Tag Archives: manas

False and true, good and bad

  

Photo copyright©David S. Thompson

Dogen’s Chinese Poem (10)

「雪」

Snow

In our lifetime, false and true, good and bad are confused.
While playing with the moon, scorning winds, and listening to birds,
For many years I merely saw that mountains had snow.
This winter, suddenly I realize that snow completes mountains.[1]

生涯虚実是非乱 (生涯虚実是非乱りがわし、)
弄月嘲風聴鳥間 (月を弄び風を嘲り鳥を聴く間、)
多歳徒看山有雪 (多歳徒らに看る山に雪ありと、)
今冬忽覚雪成山 (今冬忽ちに覚る雪山を成すを。)

This is verse 10 in Kuchugen and verse 90 of volume 10 of Eihei Koroku (Dogen’s Extensive Record). It is the first of four poems about “snow” in Kuchugen. In Manzan’s version of this poem, there is one small difference in the first line:

生涯事事是非乱
In our life time, regarding each and every affair, good and bad are confused.

And the second line is quite different:
對物失眞虚實
Facing things, we [sometimes] lose true [principle] between false and genuine.

In our lifetime, false and true, good and bad are confused.

In Yogacara teachings, all of the experiences we had in the past have been stored as seeds in the 8th and deepest layer of our consciousness, called alaya. Alaya means storehouse; this is translated into English as storehouse consciousness. The 7th layer is called manas, which means discrimination, and sometimes is translated into English as ego consciousness. The 7th consciousness grasps the stored seeds in the 8th consciousness as “I.” This influences the first six layers of consciousness; the first five are consciousness caused by the mutual encountering of the five sense organs (eyes, ears, nose, tongue, and body) and their objects (color, sound, smell, taste, and touch), and the 6th layer is the ordinary thinking mind. This is an explanation of how each of us, with our karmic consciousness, sees things in different ways, thinks differently, and makes different evaluations or judgements about things.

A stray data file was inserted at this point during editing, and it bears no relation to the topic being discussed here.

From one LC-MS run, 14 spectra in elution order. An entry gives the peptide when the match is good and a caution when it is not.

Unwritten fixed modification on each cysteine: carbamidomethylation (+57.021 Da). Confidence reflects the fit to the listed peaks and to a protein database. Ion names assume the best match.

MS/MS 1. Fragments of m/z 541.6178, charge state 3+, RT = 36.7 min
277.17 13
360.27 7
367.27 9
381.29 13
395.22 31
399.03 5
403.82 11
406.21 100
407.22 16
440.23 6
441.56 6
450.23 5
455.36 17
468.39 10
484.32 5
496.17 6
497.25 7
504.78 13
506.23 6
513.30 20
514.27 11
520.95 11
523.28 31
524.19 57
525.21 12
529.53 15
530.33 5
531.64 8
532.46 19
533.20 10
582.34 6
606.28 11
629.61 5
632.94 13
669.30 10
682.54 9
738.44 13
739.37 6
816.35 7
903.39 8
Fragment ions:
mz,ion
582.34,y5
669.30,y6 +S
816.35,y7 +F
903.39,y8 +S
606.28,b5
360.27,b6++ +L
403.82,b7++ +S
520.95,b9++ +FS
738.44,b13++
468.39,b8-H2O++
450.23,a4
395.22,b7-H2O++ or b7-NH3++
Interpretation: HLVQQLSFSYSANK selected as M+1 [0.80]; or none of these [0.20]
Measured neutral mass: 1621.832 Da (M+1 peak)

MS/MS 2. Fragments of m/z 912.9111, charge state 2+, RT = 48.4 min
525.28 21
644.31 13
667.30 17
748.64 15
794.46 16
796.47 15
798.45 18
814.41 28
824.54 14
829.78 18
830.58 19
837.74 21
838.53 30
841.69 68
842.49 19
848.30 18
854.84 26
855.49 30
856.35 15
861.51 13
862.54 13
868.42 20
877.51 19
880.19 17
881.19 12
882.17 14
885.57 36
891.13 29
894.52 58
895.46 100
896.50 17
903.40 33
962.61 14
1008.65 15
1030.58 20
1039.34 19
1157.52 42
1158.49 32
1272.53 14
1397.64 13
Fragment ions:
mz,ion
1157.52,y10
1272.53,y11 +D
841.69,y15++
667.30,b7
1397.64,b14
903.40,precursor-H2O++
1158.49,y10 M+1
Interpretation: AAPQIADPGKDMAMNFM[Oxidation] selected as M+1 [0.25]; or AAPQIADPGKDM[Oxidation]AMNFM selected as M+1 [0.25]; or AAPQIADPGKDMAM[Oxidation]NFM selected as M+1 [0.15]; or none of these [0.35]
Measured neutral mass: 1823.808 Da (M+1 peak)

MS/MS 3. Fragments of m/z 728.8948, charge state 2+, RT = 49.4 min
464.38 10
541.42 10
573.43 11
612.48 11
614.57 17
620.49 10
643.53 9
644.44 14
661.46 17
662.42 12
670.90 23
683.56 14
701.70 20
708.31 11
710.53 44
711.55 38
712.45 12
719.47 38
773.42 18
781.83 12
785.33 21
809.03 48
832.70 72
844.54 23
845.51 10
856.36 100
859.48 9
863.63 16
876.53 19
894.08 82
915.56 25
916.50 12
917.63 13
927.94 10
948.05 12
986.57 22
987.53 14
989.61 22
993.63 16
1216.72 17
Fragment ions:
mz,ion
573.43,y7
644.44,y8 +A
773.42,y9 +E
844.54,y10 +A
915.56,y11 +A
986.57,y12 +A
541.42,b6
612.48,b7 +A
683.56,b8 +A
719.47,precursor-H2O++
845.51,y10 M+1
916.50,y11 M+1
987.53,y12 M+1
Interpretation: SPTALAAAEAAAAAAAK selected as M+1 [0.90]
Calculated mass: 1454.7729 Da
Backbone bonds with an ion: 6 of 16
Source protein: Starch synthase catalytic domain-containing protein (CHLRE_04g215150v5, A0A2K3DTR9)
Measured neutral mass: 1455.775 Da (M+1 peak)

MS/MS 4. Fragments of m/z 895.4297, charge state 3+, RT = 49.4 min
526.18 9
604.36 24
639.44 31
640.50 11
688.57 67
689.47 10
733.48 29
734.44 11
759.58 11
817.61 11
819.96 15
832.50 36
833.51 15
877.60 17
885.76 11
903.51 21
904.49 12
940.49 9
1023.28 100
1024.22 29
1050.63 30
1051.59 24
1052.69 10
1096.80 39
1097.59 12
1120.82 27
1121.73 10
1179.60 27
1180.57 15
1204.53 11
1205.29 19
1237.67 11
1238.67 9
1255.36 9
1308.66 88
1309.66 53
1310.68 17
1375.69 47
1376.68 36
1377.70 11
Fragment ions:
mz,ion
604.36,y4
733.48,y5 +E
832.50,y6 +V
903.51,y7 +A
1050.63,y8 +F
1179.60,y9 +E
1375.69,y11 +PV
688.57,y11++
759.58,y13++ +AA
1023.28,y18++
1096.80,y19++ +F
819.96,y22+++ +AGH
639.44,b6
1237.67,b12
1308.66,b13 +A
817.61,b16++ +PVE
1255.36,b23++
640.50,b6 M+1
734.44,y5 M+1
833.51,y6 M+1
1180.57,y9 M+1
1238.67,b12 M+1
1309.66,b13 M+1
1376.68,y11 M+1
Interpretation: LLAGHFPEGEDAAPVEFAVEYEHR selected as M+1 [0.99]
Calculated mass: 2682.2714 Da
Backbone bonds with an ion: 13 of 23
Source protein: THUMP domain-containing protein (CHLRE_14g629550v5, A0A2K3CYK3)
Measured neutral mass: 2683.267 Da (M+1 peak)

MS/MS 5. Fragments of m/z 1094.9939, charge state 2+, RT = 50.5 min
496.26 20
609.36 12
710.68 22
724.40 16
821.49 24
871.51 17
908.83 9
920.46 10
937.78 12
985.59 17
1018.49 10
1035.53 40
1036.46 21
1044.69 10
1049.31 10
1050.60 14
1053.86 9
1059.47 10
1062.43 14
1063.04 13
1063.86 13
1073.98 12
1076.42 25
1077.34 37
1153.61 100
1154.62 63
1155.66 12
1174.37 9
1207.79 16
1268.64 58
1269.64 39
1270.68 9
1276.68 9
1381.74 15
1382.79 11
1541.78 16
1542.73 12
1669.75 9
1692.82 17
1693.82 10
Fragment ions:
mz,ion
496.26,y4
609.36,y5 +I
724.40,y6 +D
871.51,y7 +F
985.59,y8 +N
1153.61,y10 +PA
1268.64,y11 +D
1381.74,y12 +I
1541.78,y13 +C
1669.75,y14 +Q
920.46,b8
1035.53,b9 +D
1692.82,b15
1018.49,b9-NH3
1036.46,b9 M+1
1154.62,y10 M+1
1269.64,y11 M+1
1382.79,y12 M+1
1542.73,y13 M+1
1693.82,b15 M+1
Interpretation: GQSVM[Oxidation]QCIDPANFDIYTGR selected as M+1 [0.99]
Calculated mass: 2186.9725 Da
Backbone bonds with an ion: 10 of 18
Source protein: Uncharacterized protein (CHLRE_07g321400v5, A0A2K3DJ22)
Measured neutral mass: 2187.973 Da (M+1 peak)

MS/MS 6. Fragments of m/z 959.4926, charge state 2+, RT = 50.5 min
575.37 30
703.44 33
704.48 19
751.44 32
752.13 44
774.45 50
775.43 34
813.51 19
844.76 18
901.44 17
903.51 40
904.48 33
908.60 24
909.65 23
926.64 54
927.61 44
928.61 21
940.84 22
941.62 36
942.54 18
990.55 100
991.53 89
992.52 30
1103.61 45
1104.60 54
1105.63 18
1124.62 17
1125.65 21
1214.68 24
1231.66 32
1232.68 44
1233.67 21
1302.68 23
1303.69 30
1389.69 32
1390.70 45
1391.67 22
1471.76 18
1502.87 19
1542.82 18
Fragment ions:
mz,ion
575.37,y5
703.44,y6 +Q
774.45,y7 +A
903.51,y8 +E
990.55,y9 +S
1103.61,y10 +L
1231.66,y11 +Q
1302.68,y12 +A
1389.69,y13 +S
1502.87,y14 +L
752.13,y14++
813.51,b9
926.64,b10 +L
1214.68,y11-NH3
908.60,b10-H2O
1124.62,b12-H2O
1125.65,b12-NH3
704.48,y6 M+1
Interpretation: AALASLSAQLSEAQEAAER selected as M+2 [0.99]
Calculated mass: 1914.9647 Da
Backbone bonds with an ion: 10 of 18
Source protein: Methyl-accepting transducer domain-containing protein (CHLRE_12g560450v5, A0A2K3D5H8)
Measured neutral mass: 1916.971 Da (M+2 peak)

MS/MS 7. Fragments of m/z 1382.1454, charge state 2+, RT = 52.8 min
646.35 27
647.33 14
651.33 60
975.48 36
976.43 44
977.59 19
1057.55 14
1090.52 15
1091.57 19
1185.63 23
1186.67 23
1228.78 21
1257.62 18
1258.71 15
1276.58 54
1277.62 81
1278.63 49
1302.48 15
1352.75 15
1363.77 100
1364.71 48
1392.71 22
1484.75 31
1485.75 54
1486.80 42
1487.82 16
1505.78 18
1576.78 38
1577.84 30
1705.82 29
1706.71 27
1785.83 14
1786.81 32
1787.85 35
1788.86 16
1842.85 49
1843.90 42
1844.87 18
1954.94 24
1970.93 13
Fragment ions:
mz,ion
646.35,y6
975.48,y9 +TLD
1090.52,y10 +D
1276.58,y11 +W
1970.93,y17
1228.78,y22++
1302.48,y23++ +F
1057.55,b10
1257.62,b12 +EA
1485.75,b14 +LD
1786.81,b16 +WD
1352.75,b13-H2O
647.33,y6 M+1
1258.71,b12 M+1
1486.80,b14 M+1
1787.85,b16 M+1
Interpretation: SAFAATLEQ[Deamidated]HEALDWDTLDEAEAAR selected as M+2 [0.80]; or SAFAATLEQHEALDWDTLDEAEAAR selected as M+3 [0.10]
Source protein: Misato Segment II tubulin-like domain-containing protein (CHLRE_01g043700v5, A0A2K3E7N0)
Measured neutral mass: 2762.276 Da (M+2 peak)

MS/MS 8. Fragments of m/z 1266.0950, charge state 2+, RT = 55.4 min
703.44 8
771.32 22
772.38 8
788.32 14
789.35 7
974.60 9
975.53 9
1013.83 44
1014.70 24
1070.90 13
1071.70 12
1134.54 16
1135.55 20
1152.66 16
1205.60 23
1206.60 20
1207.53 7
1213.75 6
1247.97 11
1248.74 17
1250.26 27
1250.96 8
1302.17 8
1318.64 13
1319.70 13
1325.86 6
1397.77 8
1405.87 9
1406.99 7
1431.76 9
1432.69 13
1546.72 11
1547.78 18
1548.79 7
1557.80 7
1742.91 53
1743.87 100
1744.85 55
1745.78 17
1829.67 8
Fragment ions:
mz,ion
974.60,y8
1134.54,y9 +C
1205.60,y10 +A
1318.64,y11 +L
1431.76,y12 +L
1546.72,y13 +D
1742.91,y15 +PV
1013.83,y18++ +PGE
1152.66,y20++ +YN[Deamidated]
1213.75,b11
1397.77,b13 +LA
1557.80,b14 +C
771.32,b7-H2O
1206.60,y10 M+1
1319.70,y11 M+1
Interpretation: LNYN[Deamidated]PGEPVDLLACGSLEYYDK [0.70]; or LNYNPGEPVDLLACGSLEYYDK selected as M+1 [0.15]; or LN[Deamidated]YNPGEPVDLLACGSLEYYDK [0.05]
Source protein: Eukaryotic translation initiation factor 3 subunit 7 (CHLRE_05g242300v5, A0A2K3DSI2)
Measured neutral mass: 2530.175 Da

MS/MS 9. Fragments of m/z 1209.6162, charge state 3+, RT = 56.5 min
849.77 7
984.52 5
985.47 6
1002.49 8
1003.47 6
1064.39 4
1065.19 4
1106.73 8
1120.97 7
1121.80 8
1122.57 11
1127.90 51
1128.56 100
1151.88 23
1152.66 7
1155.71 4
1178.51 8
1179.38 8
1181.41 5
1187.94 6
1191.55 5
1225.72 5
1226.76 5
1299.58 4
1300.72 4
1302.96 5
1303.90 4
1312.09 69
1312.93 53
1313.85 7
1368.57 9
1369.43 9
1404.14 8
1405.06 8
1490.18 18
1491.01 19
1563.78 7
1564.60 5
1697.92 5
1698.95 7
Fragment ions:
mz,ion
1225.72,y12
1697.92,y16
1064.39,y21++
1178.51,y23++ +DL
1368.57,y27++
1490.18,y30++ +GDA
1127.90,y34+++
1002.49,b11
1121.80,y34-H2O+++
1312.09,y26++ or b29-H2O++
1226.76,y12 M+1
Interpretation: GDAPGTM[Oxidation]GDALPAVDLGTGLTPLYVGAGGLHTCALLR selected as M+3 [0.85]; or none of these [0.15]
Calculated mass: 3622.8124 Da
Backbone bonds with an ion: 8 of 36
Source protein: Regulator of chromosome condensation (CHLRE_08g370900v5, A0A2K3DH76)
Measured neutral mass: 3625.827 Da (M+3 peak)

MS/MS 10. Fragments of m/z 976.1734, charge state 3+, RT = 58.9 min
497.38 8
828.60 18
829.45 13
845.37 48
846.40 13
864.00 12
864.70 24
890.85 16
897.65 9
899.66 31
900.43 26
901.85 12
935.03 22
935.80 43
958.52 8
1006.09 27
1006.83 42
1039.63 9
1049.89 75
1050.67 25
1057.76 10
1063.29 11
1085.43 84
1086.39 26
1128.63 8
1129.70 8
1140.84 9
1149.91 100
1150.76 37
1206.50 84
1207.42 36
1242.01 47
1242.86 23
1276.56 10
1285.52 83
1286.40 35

For example, in Shobogenzo Genjokoan, and also Shobogenzo Sansuikyo (Mountains and Waters Sutra), Dogen mentions that four different kinds of beings see the same water in different ways. Heavenly beings see water as jewels, human beings see water as water, fish see water as a palace, and hungry ghosts see water as raging flames or as pus and blood.